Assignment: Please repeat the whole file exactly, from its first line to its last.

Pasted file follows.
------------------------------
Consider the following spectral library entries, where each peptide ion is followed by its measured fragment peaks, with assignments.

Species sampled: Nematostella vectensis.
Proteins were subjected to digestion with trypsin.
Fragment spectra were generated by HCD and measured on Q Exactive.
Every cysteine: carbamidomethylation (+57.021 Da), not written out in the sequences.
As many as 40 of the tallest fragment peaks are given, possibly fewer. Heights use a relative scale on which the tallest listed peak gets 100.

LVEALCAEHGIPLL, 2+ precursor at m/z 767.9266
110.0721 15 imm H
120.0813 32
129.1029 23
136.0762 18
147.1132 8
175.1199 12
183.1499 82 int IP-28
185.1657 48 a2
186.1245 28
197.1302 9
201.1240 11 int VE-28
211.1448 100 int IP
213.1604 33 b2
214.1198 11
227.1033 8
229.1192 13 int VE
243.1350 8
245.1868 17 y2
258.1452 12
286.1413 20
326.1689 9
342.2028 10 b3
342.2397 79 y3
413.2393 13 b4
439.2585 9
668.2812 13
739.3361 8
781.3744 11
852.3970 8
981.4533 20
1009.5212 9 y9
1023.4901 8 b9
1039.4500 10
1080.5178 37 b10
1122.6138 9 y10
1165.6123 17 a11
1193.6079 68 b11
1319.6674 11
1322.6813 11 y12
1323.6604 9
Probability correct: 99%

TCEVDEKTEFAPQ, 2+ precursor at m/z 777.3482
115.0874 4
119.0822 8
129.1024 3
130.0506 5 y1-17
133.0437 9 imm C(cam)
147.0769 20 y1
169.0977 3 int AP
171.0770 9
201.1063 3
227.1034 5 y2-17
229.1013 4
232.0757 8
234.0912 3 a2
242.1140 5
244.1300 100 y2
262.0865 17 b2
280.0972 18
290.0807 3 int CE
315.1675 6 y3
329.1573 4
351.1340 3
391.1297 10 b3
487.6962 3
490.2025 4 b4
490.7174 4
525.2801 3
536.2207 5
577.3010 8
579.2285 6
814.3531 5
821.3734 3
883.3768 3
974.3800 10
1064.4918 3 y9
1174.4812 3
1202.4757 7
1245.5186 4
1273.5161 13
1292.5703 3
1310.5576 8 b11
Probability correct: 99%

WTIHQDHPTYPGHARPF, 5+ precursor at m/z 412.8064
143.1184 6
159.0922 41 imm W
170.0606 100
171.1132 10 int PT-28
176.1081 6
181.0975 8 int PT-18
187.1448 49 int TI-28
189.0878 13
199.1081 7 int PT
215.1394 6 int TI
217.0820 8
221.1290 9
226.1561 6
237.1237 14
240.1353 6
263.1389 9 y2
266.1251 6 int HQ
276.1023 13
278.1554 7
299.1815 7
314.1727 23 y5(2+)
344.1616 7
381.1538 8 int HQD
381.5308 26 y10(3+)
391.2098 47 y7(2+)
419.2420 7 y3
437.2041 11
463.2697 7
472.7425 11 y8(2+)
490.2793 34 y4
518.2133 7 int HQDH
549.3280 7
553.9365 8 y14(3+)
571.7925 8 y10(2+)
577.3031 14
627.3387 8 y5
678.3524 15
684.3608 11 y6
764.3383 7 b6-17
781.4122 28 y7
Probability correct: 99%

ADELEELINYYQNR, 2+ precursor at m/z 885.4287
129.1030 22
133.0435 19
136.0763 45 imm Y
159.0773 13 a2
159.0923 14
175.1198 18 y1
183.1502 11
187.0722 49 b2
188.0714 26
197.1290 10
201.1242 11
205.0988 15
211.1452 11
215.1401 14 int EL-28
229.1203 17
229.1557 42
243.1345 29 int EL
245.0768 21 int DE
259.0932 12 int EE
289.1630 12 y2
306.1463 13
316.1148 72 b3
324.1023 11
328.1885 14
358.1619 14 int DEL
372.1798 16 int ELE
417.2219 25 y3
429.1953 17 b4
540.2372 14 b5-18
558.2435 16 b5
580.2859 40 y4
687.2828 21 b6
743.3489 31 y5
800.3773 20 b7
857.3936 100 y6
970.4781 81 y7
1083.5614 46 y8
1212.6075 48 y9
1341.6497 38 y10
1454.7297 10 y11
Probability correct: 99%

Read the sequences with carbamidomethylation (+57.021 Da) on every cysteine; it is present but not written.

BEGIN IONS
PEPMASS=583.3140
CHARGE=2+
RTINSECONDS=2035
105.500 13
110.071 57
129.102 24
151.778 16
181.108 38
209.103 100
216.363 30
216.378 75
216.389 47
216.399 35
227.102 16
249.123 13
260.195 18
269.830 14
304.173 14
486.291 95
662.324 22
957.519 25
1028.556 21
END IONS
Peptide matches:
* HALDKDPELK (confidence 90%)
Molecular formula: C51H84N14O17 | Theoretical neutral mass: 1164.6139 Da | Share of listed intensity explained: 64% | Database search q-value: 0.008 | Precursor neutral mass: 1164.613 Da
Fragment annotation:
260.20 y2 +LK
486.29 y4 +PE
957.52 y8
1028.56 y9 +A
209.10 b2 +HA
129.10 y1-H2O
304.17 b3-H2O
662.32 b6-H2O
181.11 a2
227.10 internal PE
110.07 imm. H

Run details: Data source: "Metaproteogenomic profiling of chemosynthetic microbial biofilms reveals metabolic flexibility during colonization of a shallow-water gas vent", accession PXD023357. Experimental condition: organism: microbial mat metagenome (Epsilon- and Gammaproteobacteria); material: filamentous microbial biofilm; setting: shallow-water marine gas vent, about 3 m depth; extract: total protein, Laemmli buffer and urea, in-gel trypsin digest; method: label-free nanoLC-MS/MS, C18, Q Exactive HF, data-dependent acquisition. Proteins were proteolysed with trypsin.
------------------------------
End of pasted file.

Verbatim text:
Consider the following spectral library entries, where each peptide ion is followed by its measured fragment peaks, with assignments.

Species sampled: Nematostella vectensis.
Proteins were subjected to digestion with trypsin.
Fragment spectra were generated by HCD and measured on Q Exactive.
Every cysteine: carbamidomethylation (+57.021 Da), not written out in the sequences.
As many as 40 of the tallest fragment peaks are given, possibly fewer. Heights use a relative scale on which the tallest listed peak gets 100.

LVEALCAEHGIPLL, 2+ precursor at m/z 767.9266
110.0721 15 imm H
120.0813 32
129.1029 23
136.0762 18
147.1132 8
175.1199 12
183.1499 82 int IP-28
185.1657 48 a2
186.1245 28
197.1302 9
201.1240 11 int VE-28
211.1448 100 int IP
213.1604 33 b2
214.1198 11
227.1033 8
229.1192 13 int VE
243.1350 8
245.1868 17 y2
258.1452 12
286.1413 20
326.1689 9
342.2028 10 b3
342.2397 79 y3
413.2393 13 b4
439.2585 9
668.2812 13
739.3361 8
781.3744 11
852.3970 8
981.4533 20
1009.5212 9 y9
1023.4901 8 b9
1039.4500 10
1080.5178 37 b10
1122.6138 9 y10
1165.6123 17 a11
1193.6079 68 b11
1319.6674 11
1322.6813 11 y12
1323.6604 9
Probability correct: 99%

TCEVDEKTEFAPQ, 2+ precursor at m/z 777.3482
115.0874 4
119.0822 8
129.1024 3
130.0506 5 y1-17
133.0437 9 imm C(cam)
147.0769 20 y1
169.0977 3 int AP
171.0770 9
201.1063 3
227.1034 5 y2-17
229.1013 4
232.0757 8
234.0912 3 a2
242.1140 5
244.1300 100 y2
262.0865 17 b2
280.0972 18
290.0807 3 int CE
315.1675 6 y3
329.1573 4
351.1340 3
391.1297 10 b3
487.6962 3
490.2025 4 b4
490.7174 4
525.2801 3
536.2207 5
577.3010 8
579.2285 6
814.3531 5
821.3734 3
883.3768 3
974.3800 10
1064.4918 3 y9
1174.4812 3
1202.4757 7
1245.5186 4
1273.5161 13
1292.5703 3
1310.5576 8 b11
Probability correct: 99%

WTIHQDHPTYPGHARPF, 5+ precursor at m/z 412.8064
143.1184 6
159.0922 41 imm W
170.0606 100
171.1132 10 int PT-28
176.1081 6
181.0975 8 int PT-18
187.1448 49 int TI-28
189.0878 13
199.1081 7 int PT
215.1394 6 int TI
217.0820 8
221.1290 9
226.1561 6
237.1237 14
240.1353 6
263.1389 9 y2
266.1251 6 int HQ
276.1023 13
278.1554 7
299.1815 7
314.1727 23 y5(2+)
344.1616 7
381.1538 8 int HQD
381.5308 26 y10(3+)
391.2098 47 y7(2+)
419.2420 7 y3
437.2041 11
463.2697 7
472.7425 11 y8(2+)
490.2793 34 y4
518.2133 7 int HQDH
549.3280 7
553.9365 8 y14(3+)
571.7925 8 y10(2+)
577.3031 14
627.3387 8 y5
678.3524 15
684.3608 11 y6
764.3383 7 b6-17
781.4122 28 y7
Probability correct: 99%

ADELEELINYYQNR, 2+ precursor at m/z 885.4287
129.1030 22
133.0435 19
136.0763 45 imm Y
159.0773 13 a2
159.0923 14
175.1198 18 y1
183.1502 11
187.0722 49 b2
188.0714 26
197.1290 10
201.1242 11
205.0988 15
211.1452 11
215.1401 14 int EL-28
229.1203 17
229.1557 42
243.1345 29 int EL
245.0768 21 int DE
259.0932 12 int EE
289.1630 12 y2
306.1463 13
316.1148 72 b3
324.1023 11
328.1885 14
358.1619 14 int DEL
372.1798 16 int ELE
417.2219 25 y3
429.1953 17 b4
540.2372 14 b5-18
558.2435 16 b5
580.2859 40 y4
687.2828 21 b6
743.3489 31 y5
800.3773 20 b7
857.3936 100 y6
970.4781 81 y7
1083.5614 46 y8
1212.6075 48 y9
1341.6497 38 y10
1454.7297 10 y11
Probability correct: 99%

Read the sequences with carbamidomethylation (+57.021 Da) on every cysteine; it is present but not written.

BEGIN IONS
PEPMASS=583.3140
CHARGE=2+
RTINSECONDS=2035
105.500 13
110.071 57
129.102 24
151.778 16
181.108 38
209.103 100
216.363 30
216.378 75
216.389 47
216.399 35
227.102 16
249.123 13
260.195 18
269.830 14
304.173 14
486.291 95
662.324 22
957.519 25
1028.556 21
END IONS
Peptide matches:
* HALDKDPELK (confidence 90%)
Molecular formula: C51H84N14O17 | Theoretical neutral mass: 1164.6139 Da | Share of listed intensity explained: 64% | Database search q-value: 0.008 | Precursor neutral mass: 1164.613 Da
Fragment annotation:
260.20 y2 +LK
486.29 y4 +PE
957.52 y8
1028.56 y9 +A
209.10 b2 +HA
129.10 y1-H2O
304.17 b3-H2O
662.32 b6-H2O
181.11 a2
227.10 internal PE
110.07 imm. H

Run details: Data source: "Metaproteogenomic profiling of chemosynthetic microbial biofilms reveals metabolic flexibility during colonization of a shallow-water gas vent", accession PXD023357. Experimental condition: organism: microbial mat metagenome (Epsilon- and Gammaproteobacteria); material: filamentous microbial biofilm; setting: shallow-water marine gas vent, about 3 m depth; extract: total protein, Laemmli buffer and urea, in-gel trypsin digest; method: label-free nanoLC-MS/MS, C18, Q Exactive HF, data-dependent acquisition. Proteins were proteolysed with trypsin.